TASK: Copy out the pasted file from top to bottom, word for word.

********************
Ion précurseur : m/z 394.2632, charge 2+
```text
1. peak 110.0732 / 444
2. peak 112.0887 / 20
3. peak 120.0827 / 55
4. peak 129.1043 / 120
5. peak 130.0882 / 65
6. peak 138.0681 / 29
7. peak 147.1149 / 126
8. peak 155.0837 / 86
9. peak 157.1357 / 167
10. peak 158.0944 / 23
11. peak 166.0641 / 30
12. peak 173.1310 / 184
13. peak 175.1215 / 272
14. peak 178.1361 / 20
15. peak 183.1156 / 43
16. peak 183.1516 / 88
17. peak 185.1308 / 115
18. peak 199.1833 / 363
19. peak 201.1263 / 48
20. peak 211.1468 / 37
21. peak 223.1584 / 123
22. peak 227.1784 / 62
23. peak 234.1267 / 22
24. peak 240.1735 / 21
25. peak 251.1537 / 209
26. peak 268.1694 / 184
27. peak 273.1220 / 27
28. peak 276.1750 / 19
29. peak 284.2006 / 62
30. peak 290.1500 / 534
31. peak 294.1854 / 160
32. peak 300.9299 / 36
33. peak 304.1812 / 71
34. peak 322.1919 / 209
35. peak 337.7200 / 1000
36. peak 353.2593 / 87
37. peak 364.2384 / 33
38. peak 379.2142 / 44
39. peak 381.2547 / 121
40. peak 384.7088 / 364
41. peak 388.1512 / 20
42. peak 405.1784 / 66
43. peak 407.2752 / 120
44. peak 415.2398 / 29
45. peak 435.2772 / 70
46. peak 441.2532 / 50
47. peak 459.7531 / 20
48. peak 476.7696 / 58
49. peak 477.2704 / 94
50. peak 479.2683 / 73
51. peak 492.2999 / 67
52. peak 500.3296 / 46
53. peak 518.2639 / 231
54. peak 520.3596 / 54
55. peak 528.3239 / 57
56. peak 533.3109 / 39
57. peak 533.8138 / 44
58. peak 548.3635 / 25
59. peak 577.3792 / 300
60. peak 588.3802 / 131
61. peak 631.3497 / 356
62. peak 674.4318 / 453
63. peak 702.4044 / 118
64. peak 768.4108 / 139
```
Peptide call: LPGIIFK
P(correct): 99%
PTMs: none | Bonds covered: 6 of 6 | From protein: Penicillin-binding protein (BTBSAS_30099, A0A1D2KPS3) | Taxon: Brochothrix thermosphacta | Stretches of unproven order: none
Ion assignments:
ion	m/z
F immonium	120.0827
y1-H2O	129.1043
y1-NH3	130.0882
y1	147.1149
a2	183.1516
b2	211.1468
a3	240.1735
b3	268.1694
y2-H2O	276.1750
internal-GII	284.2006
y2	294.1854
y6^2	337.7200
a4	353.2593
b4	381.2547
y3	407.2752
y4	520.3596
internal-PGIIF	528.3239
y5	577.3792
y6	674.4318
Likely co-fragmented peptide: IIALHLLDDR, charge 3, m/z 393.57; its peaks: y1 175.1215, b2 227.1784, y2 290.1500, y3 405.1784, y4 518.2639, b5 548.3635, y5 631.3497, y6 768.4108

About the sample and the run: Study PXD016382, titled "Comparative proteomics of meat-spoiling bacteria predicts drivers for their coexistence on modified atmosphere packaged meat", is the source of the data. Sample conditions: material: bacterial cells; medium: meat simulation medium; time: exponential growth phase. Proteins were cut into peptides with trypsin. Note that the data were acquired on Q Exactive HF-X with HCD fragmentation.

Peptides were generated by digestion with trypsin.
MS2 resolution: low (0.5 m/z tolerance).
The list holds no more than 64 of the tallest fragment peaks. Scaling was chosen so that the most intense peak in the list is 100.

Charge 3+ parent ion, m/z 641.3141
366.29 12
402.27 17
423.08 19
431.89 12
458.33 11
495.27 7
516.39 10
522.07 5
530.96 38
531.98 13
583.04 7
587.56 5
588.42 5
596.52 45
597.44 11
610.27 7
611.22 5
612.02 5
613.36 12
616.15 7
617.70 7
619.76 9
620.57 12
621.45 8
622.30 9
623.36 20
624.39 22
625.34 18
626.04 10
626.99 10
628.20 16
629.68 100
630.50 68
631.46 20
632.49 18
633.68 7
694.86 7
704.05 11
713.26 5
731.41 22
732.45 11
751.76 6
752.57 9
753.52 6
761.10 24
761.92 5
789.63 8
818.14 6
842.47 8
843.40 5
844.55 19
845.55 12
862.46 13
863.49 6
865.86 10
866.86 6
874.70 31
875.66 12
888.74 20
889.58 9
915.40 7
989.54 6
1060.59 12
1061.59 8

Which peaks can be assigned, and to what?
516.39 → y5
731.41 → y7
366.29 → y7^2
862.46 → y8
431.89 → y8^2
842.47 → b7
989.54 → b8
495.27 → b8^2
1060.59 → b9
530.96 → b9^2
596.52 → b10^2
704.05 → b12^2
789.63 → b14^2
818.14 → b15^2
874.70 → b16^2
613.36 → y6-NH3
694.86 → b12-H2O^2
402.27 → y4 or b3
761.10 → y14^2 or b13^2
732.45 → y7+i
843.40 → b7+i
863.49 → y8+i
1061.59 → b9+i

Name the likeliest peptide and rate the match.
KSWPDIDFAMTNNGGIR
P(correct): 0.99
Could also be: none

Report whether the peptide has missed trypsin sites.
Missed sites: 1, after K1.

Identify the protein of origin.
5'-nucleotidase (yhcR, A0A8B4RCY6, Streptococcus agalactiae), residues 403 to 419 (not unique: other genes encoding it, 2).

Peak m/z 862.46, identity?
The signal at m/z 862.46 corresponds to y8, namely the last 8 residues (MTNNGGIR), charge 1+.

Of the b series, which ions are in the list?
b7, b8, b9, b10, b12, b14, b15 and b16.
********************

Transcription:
Ion précurseur : m/z 394.2632, charge 2+
```text
1. peak 110.0732 / 444
2. peak 112.0887 / 20
3. peak 120.0827 / 55
4. peak 129.1043 / 120
5. peak 130.0882 / 65
6. peak 138.0681 / 29
7. peak 147.1149 / 126
8. peak 155.0837 / 86
9. peak 157.1357 / 167
10. peak 158.0944 / 23
11. peak 166.0641 / 30
12. peak 173.1310 / 184
13. peak 175.1215 / 272
14. peak 178.1361 / 20
15. peak 183.1156 / 43
16. peak 183.1516 / 88
17. peak 185.1308 / 115
18. peak 199.1833 / 363
19. peak 201.1263 / 48
20. peak 211.1468 / 37
21. peak 223.1584 / 123
22. peak 227.1784 / 62
23. peak 234.1267 / 22
24. peak 240.1735 / 21
25. peak 251.1537 / 209
26. peak 268.1694 / 184
27. peak 273.1220 / 27
28. peak 276.1750 / 19
29. peak 284.2006 / 62
30. peak 290.1500 / 534
31. peak 294.1854 / 160
32. peak 300.9299 / 36
33. peak 304.1812 / 71
34. peak 322.1919 / 209
35. peak 337.7200 / 1000
36. peak 353.2593 / 87
37. peak 364.2384 / 33
38. peak 379.2142 / 44
39. peak 381.2547 / 121
40. peak 384.7088 / 364
41. peak 388.1512 / 20
42. peak 405.1784 / 66
43. peak 407.2752 / 120
44. peak 415.2398 / 29
45. peak 435.2772 / 70
46. peak 441.2532 / 50
47. peak 459.7531 / 20
48. peak 476.7696 / 58
49. peak 477.2704 / 94
50. peak 479.2683 / 73
51. peak 492.2999 / 67
52. peak 500.3296 / 46
53. peak 518.2639 / 231
54. peak 520.3596 / 54
55. peak 528.3239 / 57
56. peak 533.3109 / 39
57. peak 533.8138 / 44
58. peak 548.3635 / 25
59. peak 577.3792 / 300
60. peak 588.3802 / 131
61. peak 631.3497 / 356
62. peak 674.4318 / 453
63. peak 702.4044 / 118
64. peak 768.4108 / 139
```
Peptide call: LPGIIFK
P(correct): 99%
PTMs: none | Bonds covered: 6 of 6 | From protein: Penicillin-binding protein (BTBSAS_30099, A0A1D2KPS3) | Taxon: Brochothrix thermosphacta | Stretches of unproven order: none
Ion assignments:
ion	m/z
F immonium	120.0827
y1-H2O	129.1043
y1-NH3	130.0882
y1	147.1149
a2	183.1516
b2	211.1468
a3	240.1735
b3	268.1694
y2-H2O	276.1750
internal-GII	284.2006
y2	294.1854
y6^2	337.7200
a4	353.2593
b4	381.2547
y3	407.2752
y4	520.3596
internal-PGIIF	528.3239
y5	577.3792
y6	674.4318
Likely co-fragmented peptide: IIALHLLDDR, charge 3, m/z 393.57; its peaks: y1 175.1215, b2 227.1784, y2 290.1500, y3 405.1784, y4 518.2639, b5 548.3635, y5 631.3497, y6 768.4108

About the sample and the run: Study PXD016382, titled "Comparative proteomics of meat-spoiling bacteria predicts drivers for their coexistence on modified atmosphere packaged meat", is the source of the data. Sample conditions: material: bacterial cells; medium: meat simulation medium; time: exponential growth phase. Proteins were cut into peptides with trypsin. Note that the data were acquired on Q Exactive HF-X with HCD fragmentation.

Peptides were generated by digestion with trypsin.
MS2 resolution: low (0.5 m/z tolerance).
The list holds no more than 64 of the tallest fragment peaks. Scaling was chosen so that the most intense peak in the list is 100.

Charge 3+ parent ion, m/z 641.3141
366.29 12
402.27 17
423.08 19
431.89 12
458.33 11
495.27 7
516.39 10
522.07 5
530.96 38
531.98 13
583.04 7
587.56 5
588.42 5
596.52 45
597.44 11
610.27 7
611.22 5
612.02 5
613.36 12
616.15 7
617.70 7
619.76 9
620.57 12
621.45 8
622.30 9
623.36 20
624.39 22
625.34 18
626.04 10
626.99 10
628.20 16
629.68 100
630.50 68
631.46 20
632.49 18
633.68 7
694.86 7
704.05 11
713.26 5
731.41 22
732.45 11
751.76 6
752.57 9
753.52 6
761.10 24
761.92 5
789.63 8
818.14 6
842.47 8
843.40 5
844.55 19
845.55 12
862.46 13
863.49 6
865.86 10
866.86 6
874.70 31
875.66 12
888.74 20
889.58 9
915.40 7
989.54 6
1060.59 12
1061.59 8

Which peaks can be assigned, and to what?
516.39 → y5
731.41 → y7
366.29 → y7^2
862.46 → y8
431.89 → y8^2
842.47 → b7
989.54 → b8
495.27 → b8^2
1060.59 → b9
530.96 → b9^2
596.52 → b10^2
704.05 → b12^2
789.63 → b14^2
818.14 → b15^2
874.70 → b16^2
613.36 → y6-NH3
694.86 → b12-H2O^2
402.27 → y4 or b3
761.10 → y14^2 or b13^2
732.45 → y7+i
843.40 → b7+i
863.49 → y8+i
1061.59 → b9+i

Name the likeliest peptide and rate the match.
KSWPDIDFAMTNNGGIR
P(correct): 0.99
Could also be: none

Report whether the peptide has missed trypsin sites.
Missed sites: 1, after K1.

Identify the protein of origin.
5'-nucleotidase (yhcR, A0A8B4RCY6, Streptococcus agalactiae), residues 403 to 419 (not unique: other genes encoding it, 2).

Peak m/z 862.46, identity?
The signal at m/z 862.46 corresponds to y8, namely the last 8 residues (MTNNGGIR), charge 1+.

Of the b series, which ions are in the list?
b7, b8, b9, b10, b12, b14, b15 and b16.